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New Study Finds A New Compound Capable of Inhibiting “undruggable” cancer protein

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Aakash Molpariya
Aakash started in Nov 2018 as a writer at Revyuh.com. Since joining, as writer, he is mainly responsible for Software, Science, programming, system administration and the Technology ecosystem, but due to his versatility he is used for everything possible. He writes about topics ranging from AI to hardware to games, stands in front of and behind the camera, creates creative product images and much more. He is a trained IT systems engineer and has studied computer science. By the way, he is enthusiastic about his own small projects in game development, hardware-handicraft, digital art, gaming and music. Email: aakash (at) revyuh (dot) com

The compound curcusone D, found in the root of the Jatropha curcas plant, can not only kill cancer cells, but can also stop their migration.

Chemist Mingji Dai, from Purdue University, has figured out how to synthesize this compound to fight a cancer protein that previously could not be inhibited.

Curcusone D is able to inhibit the protein BRAT1, which is found in several types of cancers, including: breast, colorectal, lung, prostate, liver, brain cancer, among others.

Science had considered the BRAT1 protein indissoluble until they discovered the curcusona D in the root of this plant that is native to America and has spread to other continents, including Africa and Asia, according to published Phys.org.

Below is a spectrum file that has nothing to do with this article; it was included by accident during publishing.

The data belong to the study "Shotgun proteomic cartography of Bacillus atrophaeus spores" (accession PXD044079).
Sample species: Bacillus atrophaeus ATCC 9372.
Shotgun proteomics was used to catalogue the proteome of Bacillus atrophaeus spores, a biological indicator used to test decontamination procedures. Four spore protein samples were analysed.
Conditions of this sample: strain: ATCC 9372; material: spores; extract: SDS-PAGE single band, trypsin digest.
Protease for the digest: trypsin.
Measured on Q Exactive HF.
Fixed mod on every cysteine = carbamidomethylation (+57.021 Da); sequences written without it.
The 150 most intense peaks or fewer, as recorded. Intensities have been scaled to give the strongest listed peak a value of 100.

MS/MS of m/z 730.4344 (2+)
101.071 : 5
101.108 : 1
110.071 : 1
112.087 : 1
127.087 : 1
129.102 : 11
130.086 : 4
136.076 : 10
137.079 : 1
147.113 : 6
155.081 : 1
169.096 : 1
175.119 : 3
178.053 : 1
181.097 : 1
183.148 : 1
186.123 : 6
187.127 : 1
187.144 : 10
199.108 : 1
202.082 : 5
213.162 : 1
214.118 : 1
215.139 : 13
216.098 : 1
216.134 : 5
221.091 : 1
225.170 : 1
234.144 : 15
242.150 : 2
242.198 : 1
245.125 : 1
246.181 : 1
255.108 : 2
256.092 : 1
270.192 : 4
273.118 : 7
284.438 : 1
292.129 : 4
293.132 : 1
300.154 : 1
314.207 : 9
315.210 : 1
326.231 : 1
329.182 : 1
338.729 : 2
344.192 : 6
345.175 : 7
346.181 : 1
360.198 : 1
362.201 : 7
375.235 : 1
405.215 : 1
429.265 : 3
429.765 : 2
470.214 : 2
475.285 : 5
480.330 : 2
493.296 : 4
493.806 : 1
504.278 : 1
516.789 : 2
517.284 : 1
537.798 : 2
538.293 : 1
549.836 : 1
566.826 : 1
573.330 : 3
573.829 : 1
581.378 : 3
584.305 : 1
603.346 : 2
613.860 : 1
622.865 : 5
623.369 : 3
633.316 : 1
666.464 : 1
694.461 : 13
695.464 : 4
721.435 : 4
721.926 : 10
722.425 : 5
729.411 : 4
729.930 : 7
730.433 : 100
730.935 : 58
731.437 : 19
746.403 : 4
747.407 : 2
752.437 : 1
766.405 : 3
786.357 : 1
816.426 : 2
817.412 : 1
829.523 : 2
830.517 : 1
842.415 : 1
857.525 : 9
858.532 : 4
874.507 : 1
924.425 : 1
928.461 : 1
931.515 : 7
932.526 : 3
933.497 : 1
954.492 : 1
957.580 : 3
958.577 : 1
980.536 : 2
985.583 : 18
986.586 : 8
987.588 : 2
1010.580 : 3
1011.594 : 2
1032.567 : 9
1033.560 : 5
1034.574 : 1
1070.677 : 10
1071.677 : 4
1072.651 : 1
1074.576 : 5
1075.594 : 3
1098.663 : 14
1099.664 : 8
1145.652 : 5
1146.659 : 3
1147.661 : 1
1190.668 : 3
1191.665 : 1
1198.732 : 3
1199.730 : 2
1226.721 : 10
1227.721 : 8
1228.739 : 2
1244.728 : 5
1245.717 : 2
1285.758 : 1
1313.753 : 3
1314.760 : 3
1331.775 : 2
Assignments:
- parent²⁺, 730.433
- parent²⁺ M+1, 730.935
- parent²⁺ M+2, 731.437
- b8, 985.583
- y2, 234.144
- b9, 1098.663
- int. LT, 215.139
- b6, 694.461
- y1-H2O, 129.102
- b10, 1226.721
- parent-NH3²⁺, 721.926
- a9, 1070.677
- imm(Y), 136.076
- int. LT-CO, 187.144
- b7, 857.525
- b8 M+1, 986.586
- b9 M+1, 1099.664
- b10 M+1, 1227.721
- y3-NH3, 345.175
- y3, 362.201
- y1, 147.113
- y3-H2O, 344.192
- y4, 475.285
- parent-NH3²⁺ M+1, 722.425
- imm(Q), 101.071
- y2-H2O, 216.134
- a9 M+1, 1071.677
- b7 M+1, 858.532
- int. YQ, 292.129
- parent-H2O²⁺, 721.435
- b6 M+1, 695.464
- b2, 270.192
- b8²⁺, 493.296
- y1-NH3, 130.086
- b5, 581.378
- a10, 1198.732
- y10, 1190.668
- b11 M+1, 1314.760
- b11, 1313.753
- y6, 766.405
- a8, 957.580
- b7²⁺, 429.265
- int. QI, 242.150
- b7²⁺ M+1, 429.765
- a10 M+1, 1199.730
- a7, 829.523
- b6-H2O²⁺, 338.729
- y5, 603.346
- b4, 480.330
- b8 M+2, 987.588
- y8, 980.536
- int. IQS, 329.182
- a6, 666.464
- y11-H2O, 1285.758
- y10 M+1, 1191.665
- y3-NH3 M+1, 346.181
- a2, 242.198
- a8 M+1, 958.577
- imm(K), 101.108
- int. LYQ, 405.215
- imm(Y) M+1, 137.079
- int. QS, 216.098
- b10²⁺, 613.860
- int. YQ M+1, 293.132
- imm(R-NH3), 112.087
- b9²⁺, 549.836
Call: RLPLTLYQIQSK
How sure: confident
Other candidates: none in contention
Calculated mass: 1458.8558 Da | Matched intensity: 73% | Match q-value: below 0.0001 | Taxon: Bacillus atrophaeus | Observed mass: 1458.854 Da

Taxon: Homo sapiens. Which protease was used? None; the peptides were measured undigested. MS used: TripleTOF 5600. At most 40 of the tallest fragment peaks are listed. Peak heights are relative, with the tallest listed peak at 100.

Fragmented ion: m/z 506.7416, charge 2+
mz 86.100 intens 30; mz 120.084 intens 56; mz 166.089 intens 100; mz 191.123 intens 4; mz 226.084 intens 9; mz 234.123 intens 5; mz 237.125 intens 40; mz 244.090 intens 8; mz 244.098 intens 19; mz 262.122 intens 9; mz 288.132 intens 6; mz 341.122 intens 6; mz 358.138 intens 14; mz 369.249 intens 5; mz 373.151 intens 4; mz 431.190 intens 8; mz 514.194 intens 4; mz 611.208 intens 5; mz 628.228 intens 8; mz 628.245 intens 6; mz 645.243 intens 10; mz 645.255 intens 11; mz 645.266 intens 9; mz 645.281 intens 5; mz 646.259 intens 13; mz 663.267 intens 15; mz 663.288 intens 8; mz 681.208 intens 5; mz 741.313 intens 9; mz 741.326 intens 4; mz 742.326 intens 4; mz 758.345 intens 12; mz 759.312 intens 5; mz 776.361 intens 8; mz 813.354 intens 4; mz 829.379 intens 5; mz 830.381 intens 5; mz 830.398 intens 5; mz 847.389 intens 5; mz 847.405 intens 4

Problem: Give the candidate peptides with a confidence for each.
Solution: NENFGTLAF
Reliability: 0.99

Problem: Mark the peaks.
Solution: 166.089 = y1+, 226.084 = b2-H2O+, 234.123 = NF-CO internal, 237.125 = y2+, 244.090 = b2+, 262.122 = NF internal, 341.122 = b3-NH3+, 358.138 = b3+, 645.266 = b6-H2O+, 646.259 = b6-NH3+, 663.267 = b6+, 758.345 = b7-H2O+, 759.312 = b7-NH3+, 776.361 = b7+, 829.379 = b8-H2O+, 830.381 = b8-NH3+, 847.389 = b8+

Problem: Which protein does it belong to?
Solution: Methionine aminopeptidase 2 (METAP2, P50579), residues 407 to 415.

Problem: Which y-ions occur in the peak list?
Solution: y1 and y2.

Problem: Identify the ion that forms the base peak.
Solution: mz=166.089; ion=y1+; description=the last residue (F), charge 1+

“Our compound can not only kill these cancer cells, it can stop their migration. If we can keep the cancer from metastasizing, the patient can live longer,” explained chemist Mingji Dai.

In addition, he added that there are no other compounds capable of inhibiting the BRAT1 cancer protein.

However, this plant does not produce this compound in large volumes, so large quantities would be needed to cover an effective treatment. Mingji Dai suggests creating this compound and improving it for future effective cancer treatments.

“In nature, the plant doesn’t produce a lot of this compound,” Dai said.

“You would need maybe as much as 100 pounds of the plant’s dry roots to get just about a quarter teaspoon of the substance—a 0.002% yield.

“That’s why a new synthesis is so important.

“We can use the synthesis to produce more compounds in a purer form for biological study, allowing us to advance the field. From there, we can make analogs of the compound to improve its potency and decrease the potential for side effects.”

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